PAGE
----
By John Zaw
UN chief, Ban-Ki-moon has hailed Aung San Suu Kyi’s efforts in the fight for democracy in Myanmar and has welcomed her party’s decision to take their seats in parliament today.
He is thought to have been instrumental in encouraging the democracy icon to compromise in her stance on the wording of an oath of allegiance so that she and other members of her National League for Democracy could be sworn in this morning in the parliamentary building in Naypyitaw.
After meeting the pro-democracy leader at her lakeside home in Yangon yesterday, Ban congratulated the Myanmar people and the government for having embarked on the democratic process.
He also praised Suu Kyi for backing down in the dispute regarding reciting the MP’s oath in parliament, saying, “I really do admire and respect her decision. I’ m sure that she will play a very constructive and active role as a parliamentarian for this country.”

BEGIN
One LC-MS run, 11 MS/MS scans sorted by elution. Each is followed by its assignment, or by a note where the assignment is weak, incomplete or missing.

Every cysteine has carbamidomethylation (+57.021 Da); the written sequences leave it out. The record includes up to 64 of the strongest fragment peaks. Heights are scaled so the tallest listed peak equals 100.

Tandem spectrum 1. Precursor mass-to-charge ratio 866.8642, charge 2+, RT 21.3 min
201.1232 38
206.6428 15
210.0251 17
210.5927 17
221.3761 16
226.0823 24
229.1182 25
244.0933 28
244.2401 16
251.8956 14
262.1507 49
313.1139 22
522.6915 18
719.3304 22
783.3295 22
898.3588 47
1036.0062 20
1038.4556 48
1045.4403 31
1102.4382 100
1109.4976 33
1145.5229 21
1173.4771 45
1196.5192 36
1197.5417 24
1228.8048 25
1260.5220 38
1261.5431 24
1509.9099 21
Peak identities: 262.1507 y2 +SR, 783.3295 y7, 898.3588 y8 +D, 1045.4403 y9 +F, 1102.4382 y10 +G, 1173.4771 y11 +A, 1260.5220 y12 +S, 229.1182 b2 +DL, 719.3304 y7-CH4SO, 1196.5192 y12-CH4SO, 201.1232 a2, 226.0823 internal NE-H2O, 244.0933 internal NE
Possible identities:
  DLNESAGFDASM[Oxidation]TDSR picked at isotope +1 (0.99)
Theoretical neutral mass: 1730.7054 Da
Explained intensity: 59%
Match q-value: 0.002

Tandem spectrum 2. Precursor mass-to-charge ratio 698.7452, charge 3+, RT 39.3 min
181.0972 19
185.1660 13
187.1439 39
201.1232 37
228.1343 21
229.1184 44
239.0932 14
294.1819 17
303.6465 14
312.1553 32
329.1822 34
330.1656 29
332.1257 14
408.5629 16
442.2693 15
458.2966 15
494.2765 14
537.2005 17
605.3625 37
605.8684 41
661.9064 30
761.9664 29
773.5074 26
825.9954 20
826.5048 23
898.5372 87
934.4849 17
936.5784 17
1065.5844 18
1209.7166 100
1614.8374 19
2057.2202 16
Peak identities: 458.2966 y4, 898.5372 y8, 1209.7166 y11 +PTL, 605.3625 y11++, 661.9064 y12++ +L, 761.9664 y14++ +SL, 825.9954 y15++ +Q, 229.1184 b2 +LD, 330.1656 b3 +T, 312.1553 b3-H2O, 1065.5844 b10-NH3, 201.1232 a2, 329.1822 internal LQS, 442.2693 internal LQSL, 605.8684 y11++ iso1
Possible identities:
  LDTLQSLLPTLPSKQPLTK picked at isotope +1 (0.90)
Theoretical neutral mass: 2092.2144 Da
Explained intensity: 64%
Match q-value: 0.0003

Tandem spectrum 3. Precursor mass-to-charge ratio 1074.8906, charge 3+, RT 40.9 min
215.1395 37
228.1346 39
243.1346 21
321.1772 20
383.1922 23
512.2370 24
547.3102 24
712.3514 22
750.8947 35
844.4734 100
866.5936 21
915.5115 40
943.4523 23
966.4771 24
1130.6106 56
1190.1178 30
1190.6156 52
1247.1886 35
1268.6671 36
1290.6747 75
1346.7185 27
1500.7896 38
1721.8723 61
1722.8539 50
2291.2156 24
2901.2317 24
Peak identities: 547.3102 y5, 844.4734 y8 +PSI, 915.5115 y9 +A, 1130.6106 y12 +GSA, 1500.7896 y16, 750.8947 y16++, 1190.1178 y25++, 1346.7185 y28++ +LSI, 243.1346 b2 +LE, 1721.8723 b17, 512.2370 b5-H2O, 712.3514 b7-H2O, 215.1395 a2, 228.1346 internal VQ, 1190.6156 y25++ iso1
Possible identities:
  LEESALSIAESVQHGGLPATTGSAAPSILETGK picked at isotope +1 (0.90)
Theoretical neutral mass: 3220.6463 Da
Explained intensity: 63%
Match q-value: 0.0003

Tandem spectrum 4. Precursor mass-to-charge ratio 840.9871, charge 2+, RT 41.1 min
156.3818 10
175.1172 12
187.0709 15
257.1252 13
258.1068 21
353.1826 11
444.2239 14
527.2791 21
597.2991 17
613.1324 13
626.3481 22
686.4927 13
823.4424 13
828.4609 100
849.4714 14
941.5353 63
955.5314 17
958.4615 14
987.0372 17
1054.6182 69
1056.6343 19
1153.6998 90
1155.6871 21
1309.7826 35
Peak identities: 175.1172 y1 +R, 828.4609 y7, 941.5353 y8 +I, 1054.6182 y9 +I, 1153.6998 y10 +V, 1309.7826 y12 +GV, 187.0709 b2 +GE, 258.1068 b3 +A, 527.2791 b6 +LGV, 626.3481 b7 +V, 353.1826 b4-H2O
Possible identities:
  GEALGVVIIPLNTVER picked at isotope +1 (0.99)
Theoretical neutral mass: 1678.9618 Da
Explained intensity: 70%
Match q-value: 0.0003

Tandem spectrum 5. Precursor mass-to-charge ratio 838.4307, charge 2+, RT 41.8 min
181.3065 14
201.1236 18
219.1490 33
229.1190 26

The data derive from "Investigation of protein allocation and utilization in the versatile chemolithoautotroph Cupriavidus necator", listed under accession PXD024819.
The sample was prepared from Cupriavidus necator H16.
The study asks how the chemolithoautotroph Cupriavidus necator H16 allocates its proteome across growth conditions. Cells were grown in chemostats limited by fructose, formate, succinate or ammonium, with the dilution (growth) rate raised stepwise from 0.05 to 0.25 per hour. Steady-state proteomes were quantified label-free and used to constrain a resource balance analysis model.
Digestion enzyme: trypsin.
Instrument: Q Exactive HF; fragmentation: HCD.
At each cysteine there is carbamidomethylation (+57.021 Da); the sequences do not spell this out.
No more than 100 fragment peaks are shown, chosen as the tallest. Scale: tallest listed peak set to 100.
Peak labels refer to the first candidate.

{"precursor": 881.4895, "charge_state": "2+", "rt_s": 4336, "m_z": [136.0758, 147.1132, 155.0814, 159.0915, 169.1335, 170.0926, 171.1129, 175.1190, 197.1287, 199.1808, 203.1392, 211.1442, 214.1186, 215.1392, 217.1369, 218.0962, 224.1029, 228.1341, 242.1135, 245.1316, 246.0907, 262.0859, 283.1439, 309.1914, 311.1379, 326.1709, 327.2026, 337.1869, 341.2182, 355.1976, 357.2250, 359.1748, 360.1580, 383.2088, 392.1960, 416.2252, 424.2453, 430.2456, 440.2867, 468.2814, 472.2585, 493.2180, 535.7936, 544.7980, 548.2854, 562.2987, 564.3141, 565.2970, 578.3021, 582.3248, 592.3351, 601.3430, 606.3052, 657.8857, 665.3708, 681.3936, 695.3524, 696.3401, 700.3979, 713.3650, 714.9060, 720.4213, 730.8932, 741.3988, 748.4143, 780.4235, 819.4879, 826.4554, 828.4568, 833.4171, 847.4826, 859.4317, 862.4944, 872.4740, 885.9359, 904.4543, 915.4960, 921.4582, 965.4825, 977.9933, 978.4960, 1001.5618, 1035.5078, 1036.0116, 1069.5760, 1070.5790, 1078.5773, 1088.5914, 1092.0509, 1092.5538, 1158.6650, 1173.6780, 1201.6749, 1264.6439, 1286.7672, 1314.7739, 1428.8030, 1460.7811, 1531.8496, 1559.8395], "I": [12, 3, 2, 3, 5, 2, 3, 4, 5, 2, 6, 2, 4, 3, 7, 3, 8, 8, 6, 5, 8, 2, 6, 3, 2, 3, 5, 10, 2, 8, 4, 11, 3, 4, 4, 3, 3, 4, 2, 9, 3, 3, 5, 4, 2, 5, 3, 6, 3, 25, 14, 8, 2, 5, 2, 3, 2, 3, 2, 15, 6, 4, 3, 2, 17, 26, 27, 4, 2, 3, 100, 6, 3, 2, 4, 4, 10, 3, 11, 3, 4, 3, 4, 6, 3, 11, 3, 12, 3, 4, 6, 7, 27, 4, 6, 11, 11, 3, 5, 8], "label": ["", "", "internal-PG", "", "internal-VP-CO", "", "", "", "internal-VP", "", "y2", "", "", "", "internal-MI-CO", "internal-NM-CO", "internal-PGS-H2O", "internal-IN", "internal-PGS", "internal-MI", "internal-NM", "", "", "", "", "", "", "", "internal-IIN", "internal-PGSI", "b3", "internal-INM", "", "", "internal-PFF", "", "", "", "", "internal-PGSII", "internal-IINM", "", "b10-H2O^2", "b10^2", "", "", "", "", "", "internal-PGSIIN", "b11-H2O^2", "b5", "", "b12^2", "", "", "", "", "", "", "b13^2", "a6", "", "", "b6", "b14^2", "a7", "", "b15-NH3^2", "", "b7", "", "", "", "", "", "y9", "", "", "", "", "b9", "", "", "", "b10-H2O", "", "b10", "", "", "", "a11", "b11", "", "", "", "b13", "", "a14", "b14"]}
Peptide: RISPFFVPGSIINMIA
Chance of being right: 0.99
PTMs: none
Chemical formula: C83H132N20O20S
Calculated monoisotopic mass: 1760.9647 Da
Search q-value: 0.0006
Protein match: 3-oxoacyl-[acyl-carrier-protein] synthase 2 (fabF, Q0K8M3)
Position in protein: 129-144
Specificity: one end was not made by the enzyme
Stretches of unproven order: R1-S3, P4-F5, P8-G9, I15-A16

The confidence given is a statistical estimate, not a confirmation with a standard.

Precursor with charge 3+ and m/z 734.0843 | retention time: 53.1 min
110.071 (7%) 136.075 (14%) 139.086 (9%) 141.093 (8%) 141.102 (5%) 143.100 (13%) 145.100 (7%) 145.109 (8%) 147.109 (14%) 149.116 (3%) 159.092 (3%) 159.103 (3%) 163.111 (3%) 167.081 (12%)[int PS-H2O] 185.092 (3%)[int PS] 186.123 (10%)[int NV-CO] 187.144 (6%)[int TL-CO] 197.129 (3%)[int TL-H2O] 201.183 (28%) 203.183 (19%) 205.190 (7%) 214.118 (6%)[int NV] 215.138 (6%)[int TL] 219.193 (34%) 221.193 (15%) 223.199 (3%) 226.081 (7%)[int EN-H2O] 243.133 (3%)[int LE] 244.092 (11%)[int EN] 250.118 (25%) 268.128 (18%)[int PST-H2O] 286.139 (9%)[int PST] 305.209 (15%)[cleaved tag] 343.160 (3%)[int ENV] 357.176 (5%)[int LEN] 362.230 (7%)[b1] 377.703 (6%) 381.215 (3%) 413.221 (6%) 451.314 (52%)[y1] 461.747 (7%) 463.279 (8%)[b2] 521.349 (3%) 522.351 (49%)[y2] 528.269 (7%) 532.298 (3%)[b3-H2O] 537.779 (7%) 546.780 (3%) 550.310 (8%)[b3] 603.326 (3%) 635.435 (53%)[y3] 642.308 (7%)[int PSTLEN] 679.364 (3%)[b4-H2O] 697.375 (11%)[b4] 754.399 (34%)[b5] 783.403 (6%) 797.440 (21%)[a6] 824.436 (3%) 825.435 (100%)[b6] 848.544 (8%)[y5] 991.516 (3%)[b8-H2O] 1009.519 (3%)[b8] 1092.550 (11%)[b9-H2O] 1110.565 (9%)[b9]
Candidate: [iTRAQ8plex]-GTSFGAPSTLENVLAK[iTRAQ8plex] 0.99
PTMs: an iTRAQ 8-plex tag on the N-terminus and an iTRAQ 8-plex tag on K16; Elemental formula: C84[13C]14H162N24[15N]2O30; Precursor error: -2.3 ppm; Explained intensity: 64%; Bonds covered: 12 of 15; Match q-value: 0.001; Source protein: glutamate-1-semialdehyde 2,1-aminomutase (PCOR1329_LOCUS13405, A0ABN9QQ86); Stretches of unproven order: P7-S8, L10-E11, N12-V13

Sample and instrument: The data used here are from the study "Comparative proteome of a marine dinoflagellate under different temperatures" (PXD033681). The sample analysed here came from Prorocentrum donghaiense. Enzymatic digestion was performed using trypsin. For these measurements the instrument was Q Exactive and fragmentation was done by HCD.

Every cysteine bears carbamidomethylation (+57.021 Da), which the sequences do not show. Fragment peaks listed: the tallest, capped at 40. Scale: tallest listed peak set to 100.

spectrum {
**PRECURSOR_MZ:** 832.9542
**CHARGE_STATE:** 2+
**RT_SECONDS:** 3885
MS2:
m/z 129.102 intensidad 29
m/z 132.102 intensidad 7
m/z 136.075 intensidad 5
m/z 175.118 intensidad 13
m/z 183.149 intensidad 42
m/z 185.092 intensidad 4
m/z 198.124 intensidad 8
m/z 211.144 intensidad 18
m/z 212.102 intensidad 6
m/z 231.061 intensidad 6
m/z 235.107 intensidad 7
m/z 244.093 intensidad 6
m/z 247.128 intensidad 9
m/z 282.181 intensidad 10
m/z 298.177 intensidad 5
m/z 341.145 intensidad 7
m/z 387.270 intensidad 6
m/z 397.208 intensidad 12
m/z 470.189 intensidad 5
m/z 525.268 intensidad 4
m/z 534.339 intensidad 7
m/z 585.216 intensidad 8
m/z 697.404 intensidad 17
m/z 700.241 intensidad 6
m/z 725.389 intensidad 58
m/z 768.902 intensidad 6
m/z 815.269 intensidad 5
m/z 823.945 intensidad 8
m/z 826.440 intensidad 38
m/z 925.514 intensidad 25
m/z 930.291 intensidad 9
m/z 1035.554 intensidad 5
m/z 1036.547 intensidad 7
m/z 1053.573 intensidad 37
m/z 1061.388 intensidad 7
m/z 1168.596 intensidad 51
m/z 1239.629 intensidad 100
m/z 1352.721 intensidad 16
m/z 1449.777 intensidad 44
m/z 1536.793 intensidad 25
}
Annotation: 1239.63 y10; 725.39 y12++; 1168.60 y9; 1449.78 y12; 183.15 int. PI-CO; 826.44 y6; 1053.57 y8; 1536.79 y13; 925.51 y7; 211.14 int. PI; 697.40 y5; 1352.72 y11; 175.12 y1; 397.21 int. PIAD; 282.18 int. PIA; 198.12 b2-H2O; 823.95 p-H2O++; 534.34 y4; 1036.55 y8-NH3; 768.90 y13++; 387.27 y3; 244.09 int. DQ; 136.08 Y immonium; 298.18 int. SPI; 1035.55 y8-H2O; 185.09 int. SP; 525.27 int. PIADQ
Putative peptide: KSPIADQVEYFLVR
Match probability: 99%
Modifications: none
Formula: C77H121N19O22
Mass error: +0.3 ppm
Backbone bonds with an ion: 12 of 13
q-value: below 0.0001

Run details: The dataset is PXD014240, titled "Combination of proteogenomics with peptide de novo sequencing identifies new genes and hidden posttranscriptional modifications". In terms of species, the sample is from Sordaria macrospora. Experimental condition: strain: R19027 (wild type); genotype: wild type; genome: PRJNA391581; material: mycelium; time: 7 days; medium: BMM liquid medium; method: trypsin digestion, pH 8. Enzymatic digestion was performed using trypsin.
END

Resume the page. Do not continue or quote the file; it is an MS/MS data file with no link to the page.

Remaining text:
When asked about her decision to back down over the oath, Suu Kyi said, “We have always believed in flexibility in the political process and flexibility is not a new concept for us. It is the only way we can achieve our goals without violence.”
Expressing hope for the future Ban said, “I am sure that the leaders of this country will work together and make progress. They deserve our support and the support of the international community.”
The UN will continue to stand by the people in every step and in every way but this process should be “irreversible,” Ban added.
Ban also invited Suu Kyi to visit the UN headquarters in New York. Suu Kyi told reporters she had accepted the invitation but no “definite time frame” had been decided on that yet.
On Monday, Ban met with president U Thein Sein and addressed the parliament, becoming the first high profile foreign dignitary to do so.
About the author: UCAN
UCA News reports about the Catholic Church and subjects of interest to the Church in Asia. Through a daily service, UCA News covers lay activities, social work, protests, conflicts and stories on the faith lives of the millions of Catholics in Asia.